Brushstrokes and cursor swipes


photo by Emma Lundquist

Senior Emma Lundquist’s artwork made in Modeling and Simulation. Complex geometry and visual effects create a unique atmosphere in the scene.

Group projects, posters and visual assignments make students groan with exasperation. The ability to create and design something original seems impossibly complex. However, students like senior Emma Lundquist believe art does not have to be as complicated as it is made out to be. Digital art expands into a broad list of topics and potentials. 

“I actually started freshman year in the modeling and simulation program, it’s an important field that’s connected with mod and sim, and I really wanted to improve my art skills,” Lundquist said.

Teachers take notice of the effort students put into their work. Genuine skills are only a bonus to an assignment. Emma shines in her assignments and projects, doing her best in each.

“Emma puts in a lot of effort with her artwork and always tries to make it look as good as possible and it shows,” Steven Martinez said, the teacher for Modeling and Simulation. “The amount of time she takes outside of class to work on her assignments shows that it’s not just about getting the work done, but also about showing pride in her work. She has a passion for this.”

Emma has taken classes such as Digital Art and Mod & Sim that use professional applications like Adobe products, an industry standard. Several programs allow students to have access to a wide range of tools for free under an educational license. However, advanced software is not necessary for digital painting.

 “I use Photoshop in Digital Art, but because I have an iPad, it’s a lot easier to use Procreate with an Apple pen,” Lundquist said.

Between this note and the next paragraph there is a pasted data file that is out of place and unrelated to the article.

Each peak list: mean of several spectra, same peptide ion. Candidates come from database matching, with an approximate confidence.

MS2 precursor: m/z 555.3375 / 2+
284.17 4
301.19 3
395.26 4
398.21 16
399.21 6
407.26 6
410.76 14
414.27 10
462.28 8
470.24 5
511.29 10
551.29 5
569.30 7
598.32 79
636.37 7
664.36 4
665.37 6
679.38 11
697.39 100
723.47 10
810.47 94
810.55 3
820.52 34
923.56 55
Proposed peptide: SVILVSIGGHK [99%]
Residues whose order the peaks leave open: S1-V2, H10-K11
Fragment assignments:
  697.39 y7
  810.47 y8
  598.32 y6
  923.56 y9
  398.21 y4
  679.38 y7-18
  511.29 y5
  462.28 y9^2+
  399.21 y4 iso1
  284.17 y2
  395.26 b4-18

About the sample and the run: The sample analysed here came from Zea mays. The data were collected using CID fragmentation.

To start any digital art project, artists look for inspiration and reference for their piece. For Lundquist, her inspiration comes from people, drawing ideas from conversations and special moments.

“I find inspiration in my friend group. I see what they do and our actions, and I draw based on that,” Lundquist said.

After starting with a reference, basic shapes can be formed to visualize how figures will sit inside the piece. Organic shapes can be broken down into simple geometry. A hand, for instance, can be formed with a square palm, a triangle on the side for a thumb, and the fingers can be simplified down to thin rectangles. It doesn’t have to be complex- keep it simple and basic.

“Everything is going to be easier if you block out the rough shapes in the image first,” Lundquist said.“I begin to detail and then color if necessary. I don’t always color because some pieces are pretty with just the line work. After that, I check everything and clean up the edges, making sure all of my shapes are balanced with each other.”

It’s not uncommon for artists to lose interest and burn out from their projects. The visual composition might be off,  the proportions might look uncanny, or even that the art didn’t turn out the way it was originally envisioned. However, Lundquist understands artists are their own harshest critic, working against themselves all the time during their work. 

“I am a perfectionist. If I see something that I don’t like, I delete it, and with time based projects, you can’t do that,” Lundquist said. “It doesn’t have to be perfect. I mean, everything’s gonna have a mistake. Just because you aren’t good at something doesn’t mean you shouldn’t try. Especially with art. You’re not going to be good at it straight away. If you don’t like it, try again.”